If a workbook contains a Visual Basic for Applications (VBA) macro that you would like to use elsewhere, you can copy the module that contains that macro to another open workbook by using the Microsoft Visual Basic Editor.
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Overview of macros and VBA
If you are unfamiliar with macros and VBA in general, you may find the following information helpful.
- A macro is an action or set of actions that you can use to automate tasks.
- You can record macros by using the Record Macro command (Developer tab, Code group).
- Macros are recorded in the VBA programming language.
- You can inspect and edit your macros in the Visual Basic Editor, a window that is opened by Excel.
Macros named MakeCellGreen and SetRowHeight are in a module named Module1, which is stored in Book1.
Copying a module from one workbook to another
- If the Developer tab is not available, do the following to display it:
- Click Options, and then click the Customize Ribbon category.
- Under Main Tabs, select the Developer check box and then click OK.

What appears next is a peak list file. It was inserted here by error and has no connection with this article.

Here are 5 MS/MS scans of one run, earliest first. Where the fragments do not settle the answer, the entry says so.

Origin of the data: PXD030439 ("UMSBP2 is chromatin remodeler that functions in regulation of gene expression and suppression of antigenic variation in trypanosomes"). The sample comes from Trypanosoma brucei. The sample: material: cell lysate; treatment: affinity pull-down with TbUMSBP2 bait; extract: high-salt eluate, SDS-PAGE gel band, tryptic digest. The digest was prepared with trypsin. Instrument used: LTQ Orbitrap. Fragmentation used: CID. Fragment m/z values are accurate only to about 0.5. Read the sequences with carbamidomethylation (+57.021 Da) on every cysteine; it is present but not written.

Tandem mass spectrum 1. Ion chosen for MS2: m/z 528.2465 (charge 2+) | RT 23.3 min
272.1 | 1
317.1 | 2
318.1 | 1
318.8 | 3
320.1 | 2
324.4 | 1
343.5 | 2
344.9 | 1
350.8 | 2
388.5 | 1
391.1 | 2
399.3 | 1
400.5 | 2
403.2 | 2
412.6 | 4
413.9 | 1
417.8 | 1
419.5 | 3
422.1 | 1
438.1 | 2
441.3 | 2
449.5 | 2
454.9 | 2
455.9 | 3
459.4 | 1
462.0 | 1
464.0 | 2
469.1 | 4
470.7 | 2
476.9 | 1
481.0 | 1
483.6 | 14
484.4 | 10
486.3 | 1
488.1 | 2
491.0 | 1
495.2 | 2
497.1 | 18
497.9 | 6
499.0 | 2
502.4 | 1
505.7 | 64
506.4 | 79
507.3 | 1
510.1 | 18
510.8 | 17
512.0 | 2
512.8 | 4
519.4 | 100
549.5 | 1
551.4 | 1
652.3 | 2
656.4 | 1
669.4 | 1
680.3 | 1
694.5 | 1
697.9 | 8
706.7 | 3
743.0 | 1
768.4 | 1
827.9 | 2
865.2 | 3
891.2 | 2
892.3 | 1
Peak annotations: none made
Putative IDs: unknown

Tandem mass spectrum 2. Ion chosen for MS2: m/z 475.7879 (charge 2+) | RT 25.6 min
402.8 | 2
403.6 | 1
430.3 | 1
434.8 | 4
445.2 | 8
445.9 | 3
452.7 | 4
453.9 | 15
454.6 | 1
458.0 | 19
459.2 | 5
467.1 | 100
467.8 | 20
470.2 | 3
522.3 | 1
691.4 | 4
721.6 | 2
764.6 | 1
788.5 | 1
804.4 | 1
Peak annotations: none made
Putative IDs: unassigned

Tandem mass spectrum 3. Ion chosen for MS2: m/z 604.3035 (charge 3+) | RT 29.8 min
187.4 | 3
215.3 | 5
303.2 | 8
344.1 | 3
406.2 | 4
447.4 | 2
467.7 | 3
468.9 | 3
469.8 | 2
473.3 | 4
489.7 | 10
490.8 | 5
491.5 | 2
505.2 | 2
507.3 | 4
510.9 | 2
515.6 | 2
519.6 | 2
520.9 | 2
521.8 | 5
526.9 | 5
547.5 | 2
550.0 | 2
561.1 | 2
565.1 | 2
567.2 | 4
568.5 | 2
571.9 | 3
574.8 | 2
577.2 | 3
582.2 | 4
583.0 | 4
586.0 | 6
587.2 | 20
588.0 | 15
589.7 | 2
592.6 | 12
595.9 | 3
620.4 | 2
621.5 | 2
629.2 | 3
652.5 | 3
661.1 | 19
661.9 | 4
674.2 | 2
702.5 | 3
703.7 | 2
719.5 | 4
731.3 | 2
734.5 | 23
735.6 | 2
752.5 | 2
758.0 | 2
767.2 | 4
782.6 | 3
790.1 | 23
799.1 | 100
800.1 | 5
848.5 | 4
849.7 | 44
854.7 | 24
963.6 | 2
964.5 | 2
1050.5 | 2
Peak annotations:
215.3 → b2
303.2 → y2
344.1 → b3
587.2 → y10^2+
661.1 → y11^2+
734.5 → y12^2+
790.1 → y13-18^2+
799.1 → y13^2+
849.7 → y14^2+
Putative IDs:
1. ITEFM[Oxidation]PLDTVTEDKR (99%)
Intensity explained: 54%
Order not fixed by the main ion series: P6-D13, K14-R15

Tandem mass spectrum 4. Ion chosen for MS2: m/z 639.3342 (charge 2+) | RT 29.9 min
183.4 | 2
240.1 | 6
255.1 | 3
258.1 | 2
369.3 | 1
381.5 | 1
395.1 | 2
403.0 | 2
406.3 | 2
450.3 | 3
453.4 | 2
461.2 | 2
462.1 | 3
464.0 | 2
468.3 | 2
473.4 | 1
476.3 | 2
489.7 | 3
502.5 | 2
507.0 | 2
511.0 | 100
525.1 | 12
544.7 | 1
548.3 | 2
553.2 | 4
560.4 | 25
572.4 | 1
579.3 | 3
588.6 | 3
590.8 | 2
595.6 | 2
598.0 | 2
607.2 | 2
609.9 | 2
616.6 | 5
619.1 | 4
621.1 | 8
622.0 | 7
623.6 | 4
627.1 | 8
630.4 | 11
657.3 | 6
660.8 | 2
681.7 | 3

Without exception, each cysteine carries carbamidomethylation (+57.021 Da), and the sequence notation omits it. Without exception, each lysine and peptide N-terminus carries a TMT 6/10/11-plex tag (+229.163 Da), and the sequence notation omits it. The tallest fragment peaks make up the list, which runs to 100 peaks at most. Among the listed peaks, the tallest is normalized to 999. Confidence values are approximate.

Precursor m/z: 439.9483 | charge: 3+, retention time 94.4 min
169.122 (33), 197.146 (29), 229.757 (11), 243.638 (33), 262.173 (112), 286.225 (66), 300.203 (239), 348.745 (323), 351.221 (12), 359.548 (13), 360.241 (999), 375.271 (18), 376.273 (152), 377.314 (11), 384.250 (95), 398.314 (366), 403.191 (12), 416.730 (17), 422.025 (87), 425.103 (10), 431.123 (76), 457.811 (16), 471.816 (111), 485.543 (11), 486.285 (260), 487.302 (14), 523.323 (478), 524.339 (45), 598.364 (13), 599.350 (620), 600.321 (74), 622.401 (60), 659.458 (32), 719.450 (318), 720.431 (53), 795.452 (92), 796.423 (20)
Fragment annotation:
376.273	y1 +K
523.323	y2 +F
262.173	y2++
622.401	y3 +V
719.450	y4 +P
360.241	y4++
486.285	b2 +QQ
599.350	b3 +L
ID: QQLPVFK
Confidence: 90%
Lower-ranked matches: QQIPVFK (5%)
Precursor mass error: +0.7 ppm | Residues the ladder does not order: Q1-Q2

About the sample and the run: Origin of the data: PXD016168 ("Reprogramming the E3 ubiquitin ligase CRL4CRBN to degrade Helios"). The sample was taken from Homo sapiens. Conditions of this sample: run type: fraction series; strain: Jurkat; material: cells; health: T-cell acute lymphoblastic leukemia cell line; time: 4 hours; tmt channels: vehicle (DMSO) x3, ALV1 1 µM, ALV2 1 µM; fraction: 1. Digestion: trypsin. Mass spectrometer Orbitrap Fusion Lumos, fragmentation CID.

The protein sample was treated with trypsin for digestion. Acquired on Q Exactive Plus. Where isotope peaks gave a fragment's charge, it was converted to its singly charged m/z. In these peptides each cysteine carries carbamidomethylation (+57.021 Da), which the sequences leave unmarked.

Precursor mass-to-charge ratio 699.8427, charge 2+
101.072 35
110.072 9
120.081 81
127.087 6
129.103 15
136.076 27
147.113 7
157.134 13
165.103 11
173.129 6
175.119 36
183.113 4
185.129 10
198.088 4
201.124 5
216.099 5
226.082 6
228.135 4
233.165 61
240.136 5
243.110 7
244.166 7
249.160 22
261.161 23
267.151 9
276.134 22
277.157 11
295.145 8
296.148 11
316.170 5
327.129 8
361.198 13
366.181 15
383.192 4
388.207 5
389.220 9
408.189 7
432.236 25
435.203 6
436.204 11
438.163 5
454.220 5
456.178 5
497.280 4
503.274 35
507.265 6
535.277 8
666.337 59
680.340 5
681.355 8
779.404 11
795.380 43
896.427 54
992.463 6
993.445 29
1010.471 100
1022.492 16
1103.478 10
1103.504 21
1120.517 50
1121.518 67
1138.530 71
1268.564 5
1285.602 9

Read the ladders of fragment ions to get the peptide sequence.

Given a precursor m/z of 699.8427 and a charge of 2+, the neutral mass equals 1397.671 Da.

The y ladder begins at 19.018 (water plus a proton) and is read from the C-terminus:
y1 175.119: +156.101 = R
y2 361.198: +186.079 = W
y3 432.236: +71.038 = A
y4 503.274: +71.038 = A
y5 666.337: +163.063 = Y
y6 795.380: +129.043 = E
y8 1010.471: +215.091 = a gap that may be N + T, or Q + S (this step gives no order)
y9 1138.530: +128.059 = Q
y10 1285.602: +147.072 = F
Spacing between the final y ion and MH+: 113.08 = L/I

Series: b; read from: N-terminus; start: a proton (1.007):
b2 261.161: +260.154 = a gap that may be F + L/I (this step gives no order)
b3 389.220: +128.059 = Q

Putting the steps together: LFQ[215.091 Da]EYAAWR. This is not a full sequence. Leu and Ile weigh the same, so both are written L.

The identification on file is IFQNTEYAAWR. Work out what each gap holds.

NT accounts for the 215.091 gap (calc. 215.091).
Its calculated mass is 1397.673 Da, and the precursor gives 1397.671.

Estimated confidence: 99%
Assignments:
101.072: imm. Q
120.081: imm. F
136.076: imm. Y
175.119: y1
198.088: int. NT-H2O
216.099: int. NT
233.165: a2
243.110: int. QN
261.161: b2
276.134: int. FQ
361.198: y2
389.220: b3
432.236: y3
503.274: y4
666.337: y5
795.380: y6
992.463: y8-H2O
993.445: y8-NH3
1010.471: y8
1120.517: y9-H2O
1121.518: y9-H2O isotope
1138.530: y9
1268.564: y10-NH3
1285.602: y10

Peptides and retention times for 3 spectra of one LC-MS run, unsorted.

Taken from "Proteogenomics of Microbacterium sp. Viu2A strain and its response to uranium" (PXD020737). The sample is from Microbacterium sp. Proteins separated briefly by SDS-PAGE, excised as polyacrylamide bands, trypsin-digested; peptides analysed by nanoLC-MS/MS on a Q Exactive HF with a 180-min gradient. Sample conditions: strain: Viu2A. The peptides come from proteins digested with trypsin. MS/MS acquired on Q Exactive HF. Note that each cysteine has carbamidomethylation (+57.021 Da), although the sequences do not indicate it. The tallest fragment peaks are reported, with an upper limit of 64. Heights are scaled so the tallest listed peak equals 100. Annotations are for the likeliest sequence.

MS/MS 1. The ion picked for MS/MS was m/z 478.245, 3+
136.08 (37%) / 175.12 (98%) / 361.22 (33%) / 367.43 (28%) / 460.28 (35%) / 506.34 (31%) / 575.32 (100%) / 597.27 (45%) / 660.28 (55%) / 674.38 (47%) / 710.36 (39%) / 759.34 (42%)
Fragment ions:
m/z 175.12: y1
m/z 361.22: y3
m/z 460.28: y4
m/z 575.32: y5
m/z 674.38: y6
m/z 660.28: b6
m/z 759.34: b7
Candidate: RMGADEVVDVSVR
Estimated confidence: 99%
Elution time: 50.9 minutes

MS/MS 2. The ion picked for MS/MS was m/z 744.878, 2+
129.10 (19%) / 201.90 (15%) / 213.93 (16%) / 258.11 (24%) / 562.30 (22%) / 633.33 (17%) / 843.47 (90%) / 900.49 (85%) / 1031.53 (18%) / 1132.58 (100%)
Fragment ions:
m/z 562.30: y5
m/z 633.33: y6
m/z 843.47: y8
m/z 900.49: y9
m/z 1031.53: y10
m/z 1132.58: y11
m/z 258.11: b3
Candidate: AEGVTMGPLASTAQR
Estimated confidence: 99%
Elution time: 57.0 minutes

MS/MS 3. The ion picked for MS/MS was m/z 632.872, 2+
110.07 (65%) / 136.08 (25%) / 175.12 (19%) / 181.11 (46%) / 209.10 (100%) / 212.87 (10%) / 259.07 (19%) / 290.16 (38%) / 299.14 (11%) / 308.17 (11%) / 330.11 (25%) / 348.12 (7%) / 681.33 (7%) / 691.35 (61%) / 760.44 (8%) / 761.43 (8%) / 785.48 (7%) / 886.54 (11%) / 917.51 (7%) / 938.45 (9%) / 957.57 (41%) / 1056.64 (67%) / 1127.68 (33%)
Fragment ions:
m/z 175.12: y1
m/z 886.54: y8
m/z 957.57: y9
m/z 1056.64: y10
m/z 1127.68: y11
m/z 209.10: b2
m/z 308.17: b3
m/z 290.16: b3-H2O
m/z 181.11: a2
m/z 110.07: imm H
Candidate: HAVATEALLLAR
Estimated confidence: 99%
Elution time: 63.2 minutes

- To set the security level temporarily to enable all macros, do the following:
- On the Developer tab, in the Code group, click Macro Security.
- In the Macros Settings category, under Macro Settings, click Enable all macros (not recommended, potentially dangerous code can run), and then click OK.
Note To help prevent potentially dangerous code from running, we recommend that you return to any of the settings that disable all macros after you finish working with macros.
- Open the workbook that contains the module (module: A collection of declarations, statements, and procedures stored together as one named unit. There are two types of modules: standard modules and class modules.) that you want to copy and the workbook that you want to copy the module to.
- On the Developer tab, in the Code group, click Visual Basic.
This starts the Visual Basic Editor.
- In the Visual Basic Editor, on the View menu, click Project Explorer .
Keyboard shortcut You can press CTRL+R to view the Project Explorer.
- Drag the module that you want to copy to the destination workbook in the Project Explorer (typically named VBAProject (<workbook name>).
As an example, if you copy Module1 from VBAProject (Book2.xlsm) to VBAProject (Book1.xlsm), the module will be copied as Module1 to the Modules node underneath VBAProject (Book1.xlsm).
Macro Module1 -- copied from Book2.xlsm to Book1.xlsm
Copy of macro Module1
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